State-run Coal India is unlikely to benefit from the Narendra Modi-government’s decision to bring an ordinance to facilitate the auction of all the 214 coal blocks -- of which 42 are functional -- cancelled by the Supreme Court last month.
This is because the government’s move might dim the possibility of taking over the 42 blocks permanently.
On Tuesday, Coal India shares fell 1.57 per cent on the BSE to close at Rs 355 apiece. Some investors had expected the 42 blocks would go to Coal India.
“It appears that even if the operative mines come to CIL, it will be only an interim arrangement, before those are given out for auction.
"It does not make sense to fix the modalities and put up a mechanism to run the mines only as an interim arrangement,” said a senior company official.
“If CIL has any role to play for an interim period, I don't know how the company will absorb the workforce of different operating mines under different companies for a temporary period,” he added.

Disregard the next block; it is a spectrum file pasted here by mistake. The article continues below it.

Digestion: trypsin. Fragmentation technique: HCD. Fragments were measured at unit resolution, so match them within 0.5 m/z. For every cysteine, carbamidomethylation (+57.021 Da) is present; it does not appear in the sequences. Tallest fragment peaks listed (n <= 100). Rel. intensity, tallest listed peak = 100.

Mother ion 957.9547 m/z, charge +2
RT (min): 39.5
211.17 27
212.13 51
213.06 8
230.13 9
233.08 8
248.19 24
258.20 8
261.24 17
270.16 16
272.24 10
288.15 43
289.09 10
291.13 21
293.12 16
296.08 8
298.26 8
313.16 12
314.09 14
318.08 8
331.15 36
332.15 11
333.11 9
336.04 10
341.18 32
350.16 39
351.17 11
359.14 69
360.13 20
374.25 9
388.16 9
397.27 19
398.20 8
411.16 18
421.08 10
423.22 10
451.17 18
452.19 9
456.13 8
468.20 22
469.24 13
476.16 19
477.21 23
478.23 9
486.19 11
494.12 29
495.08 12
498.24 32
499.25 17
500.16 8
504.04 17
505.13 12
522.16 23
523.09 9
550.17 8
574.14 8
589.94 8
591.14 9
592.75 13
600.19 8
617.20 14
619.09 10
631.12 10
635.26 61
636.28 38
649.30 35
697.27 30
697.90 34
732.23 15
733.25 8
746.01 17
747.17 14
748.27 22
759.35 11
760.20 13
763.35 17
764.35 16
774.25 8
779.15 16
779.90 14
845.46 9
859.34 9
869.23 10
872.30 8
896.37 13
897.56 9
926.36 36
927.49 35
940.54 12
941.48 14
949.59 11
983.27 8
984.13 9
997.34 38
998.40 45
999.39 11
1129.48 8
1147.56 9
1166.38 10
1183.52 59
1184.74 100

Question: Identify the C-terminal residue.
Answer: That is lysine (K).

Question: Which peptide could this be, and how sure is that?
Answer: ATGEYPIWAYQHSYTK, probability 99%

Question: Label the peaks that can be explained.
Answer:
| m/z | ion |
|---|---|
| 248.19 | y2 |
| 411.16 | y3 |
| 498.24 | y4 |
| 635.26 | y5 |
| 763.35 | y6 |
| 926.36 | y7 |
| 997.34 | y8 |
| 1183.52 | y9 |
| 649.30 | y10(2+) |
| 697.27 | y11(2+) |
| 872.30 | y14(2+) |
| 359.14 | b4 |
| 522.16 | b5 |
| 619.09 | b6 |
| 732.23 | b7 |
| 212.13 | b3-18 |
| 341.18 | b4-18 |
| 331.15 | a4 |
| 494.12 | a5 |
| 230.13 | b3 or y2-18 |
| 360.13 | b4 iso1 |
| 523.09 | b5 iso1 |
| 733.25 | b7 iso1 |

The Supreme Court had earlier scrapped the allocation of all but four of the 218 coal blocks awarded between 1993 and 2010.
The apex court allowed 42 operating blocks time until end-March 2015
These are expected to be run by CIL, which was given six months to 'adjust to the changed situation and move forward'.
Following the SC order, CIL was also asked by the government to prepare a detailed comprehensive operational plan for managing the mine from April 1, 2015.
This had raised expectation that CIL would get the mining rights for those blocks.
However, on Monday, Union finance minister Arun Jaitley announced the government's plan to promulgate an ordinance to resolve the issues arising out of the cancellation of coal blocks and to facilitate the auction of all the 214 blocks cancelled by the Supreme Court.
According to the plan, initially, the 42 operational but cancelled mines, along with 32 mines in different stages of production, will be put up for e-auction for actual users in the power, cement and steel sectors.
Besides, CIL might face another problem in the form of workers’ protest in the wake of the government's announcement on Monday.
Unions have threatened to go on strike if the coal sector is opened to the private sector.
Jaitley said an enabling provision in the law would be made later to introduce commercial mining of coal, which will require changes in the Coal Mines (Nationalisation) Act of 1973.